A message from magic to science: seeing how the brain can be tricked may strengthen our thinking
Henrik Österblom, Stockholm Resilience Centre, Stockholm University
Marten Scheffer, Aquatic Ecology and Water Quality Management, Wageningen University
Frances R Westley, Waterloo Institute for Social Innovation and Resilience, University of Waterloo
Miguel L. van Esso, College of Agriculture, Buenos Aires University
John Miller, Gray Jay Graphics, Wisconsin
Jordi Bascompte, Institute of Evolutionary Biology and Environmental Studies, University of Zurich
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Scientific discoveries rely on creative thinking, and several authors have explored similarities in and differences between creativity in the sciences and that in the arts. Here we explore possible ways in which science can learn from the arts, focusing specifically on experiences derived from the art of magic and on the limitations of human cognition. Generations of stage magicians or “illusionists” have made sophisticated use of the weaknesses in human systems of perception and interpretation. We highlight three important principles of magic tricks, including: (1) the audience see what it expects, (2) it is blind to all but the focus of attention, and (3) ideas spring predictably from a primed mind. These principles highlight a number of important tendencies, which we argue are shortcomings in the ability of scientists to perceive the world, and which scientists need to be aware of. Consciously addressing these shortcomings may help scientists improve their creativity, and will strengthen their capacity to address complex and global challenges.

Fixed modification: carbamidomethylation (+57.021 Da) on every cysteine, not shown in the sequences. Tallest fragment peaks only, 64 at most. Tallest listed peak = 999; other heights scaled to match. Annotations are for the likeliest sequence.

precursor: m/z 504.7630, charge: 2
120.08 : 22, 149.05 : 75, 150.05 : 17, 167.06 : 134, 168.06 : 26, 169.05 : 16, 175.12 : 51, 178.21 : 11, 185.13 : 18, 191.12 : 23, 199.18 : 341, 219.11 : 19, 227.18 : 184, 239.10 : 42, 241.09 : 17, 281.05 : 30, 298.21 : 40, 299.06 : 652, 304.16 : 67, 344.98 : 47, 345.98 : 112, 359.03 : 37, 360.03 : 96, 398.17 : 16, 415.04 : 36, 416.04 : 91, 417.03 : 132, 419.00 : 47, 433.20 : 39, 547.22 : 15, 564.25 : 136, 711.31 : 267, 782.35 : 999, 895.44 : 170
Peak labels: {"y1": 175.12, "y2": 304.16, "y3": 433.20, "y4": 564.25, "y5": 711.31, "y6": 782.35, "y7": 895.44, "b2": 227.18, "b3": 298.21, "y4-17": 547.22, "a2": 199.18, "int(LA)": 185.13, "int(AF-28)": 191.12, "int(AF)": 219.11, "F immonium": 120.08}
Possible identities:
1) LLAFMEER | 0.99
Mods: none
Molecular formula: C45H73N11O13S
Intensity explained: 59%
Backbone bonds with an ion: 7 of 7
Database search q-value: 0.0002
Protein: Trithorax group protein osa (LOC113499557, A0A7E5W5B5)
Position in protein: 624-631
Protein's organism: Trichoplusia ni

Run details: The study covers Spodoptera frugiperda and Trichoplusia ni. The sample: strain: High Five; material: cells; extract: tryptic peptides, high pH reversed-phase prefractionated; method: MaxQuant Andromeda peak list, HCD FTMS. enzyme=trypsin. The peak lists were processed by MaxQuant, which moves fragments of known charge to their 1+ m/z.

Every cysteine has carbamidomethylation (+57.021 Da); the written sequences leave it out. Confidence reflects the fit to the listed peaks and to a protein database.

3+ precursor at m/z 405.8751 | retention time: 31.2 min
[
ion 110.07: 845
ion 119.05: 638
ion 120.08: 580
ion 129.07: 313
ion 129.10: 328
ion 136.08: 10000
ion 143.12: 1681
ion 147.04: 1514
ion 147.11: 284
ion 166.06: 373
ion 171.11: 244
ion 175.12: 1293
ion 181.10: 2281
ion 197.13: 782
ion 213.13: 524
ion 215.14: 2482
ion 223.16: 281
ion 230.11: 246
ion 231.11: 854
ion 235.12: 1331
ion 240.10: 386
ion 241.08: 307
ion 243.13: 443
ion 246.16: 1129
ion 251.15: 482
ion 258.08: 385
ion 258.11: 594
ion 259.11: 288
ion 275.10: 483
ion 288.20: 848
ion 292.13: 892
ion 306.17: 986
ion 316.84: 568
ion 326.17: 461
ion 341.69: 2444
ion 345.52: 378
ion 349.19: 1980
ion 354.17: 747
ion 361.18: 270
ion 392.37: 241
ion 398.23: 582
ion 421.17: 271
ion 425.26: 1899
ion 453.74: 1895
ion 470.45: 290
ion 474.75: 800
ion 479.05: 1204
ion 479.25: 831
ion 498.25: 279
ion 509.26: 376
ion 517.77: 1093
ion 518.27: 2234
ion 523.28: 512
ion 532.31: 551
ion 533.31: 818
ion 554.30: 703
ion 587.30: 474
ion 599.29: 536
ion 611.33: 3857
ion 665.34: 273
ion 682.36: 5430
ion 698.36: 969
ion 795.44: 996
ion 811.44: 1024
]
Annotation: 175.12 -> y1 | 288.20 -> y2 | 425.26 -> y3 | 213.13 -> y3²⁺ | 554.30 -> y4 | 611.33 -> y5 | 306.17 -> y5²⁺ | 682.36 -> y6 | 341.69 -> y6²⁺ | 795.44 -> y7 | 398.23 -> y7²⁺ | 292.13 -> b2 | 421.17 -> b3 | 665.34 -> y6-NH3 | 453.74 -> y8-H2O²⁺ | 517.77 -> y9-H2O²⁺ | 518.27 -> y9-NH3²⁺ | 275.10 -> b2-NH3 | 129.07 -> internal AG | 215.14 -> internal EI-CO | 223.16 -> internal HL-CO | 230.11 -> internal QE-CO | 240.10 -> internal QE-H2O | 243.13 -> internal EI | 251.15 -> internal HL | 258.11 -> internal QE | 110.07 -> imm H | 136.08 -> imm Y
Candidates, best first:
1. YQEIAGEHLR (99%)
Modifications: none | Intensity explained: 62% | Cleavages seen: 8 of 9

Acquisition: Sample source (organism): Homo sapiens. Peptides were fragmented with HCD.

art; cognitive capacity; cognitive limitations; conclusion errors; confirmation bias; creative thinking; illusion; illusionist; inattentive blindness; magic; magician; priming; science; scientific discovery; selective attention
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